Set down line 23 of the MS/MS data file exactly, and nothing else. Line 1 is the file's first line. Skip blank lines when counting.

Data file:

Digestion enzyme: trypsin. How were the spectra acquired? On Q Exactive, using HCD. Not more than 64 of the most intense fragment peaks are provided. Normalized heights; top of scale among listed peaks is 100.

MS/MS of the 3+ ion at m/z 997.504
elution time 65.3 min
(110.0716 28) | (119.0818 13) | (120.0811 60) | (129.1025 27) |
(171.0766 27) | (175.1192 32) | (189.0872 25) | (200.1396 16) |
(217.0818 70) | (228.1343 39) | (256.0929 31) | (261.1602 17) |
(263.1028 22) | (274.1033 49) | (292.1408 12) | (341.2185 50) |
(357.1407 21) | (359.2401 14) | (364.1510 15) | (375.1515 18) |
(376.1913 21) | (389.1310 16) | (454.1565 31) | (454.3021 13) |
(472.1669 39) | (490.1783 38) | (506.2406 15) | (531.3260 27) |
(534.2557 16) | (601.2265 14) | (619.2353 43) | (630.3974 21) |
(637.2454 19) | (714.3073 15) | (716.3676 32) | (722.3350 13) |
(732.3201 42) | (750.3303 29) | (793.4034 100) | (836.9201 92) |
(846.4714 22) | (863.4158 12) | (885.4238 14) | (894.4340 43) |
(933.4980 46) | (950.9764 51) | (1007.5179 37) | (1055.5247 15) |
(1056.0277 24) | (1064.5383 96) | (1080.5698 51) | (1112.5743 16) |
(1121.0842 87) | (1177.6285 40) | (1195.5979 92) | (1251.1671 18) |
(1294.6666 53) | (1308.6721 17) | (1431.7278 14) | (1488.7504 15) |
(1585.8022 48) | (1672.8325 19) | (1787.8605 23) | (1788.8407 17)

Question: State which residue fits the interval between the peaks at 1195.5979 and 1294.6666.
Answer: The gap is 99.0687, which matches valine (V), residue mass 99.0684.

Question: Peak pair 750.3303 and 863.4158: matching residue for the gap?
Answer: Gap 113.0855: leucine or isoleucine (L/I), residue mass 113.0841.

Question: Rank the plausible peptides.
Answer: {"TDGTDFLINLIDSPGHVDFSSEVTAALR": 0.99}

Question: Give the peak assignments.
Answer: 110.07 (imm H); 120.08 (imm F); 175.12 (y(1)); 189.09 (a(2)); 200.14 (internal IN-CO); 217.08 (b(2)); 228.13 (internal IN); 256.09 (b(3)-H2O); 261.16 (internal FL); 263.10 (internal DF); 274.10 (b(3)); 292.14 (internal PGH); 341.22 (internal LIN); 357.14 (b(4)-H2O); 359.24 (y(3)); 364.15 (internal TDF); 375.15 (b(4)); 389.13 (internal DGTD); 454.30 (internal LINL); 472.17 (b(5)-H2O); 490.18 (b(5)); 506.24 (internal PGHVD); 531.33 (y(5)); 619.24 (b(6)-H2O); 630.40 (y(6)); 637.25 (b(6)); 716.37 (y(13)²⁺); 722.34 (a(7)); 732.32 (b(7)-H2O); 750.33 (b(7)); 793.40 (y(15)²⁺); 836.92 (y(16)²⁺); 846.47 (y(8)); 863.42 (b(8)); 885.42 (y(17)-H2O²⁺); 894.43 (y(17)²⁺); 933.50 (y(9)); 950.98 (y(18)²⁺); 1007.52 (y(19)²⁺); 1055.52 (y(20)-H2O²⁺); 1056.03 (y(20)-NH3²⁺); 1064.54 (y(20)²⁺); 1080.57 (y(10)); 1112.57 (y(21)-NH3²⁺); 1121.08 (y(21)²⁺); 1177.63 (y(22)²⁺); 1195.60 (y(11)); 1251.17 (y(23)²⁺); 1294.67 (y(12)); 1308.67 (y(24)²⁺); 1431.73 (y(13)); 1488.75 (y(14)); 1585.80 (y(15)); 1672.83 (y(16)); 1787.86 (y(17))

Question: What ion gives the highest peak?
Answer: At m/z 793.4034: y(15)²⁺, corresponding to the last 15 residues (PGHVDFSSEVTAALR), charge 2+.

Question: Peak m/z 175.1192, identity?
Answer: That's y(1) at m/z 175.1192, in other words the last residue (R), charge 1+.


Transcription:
Answer: Gap 113.0855: leucine or isoleucine (L/I), residue mass 113.0841.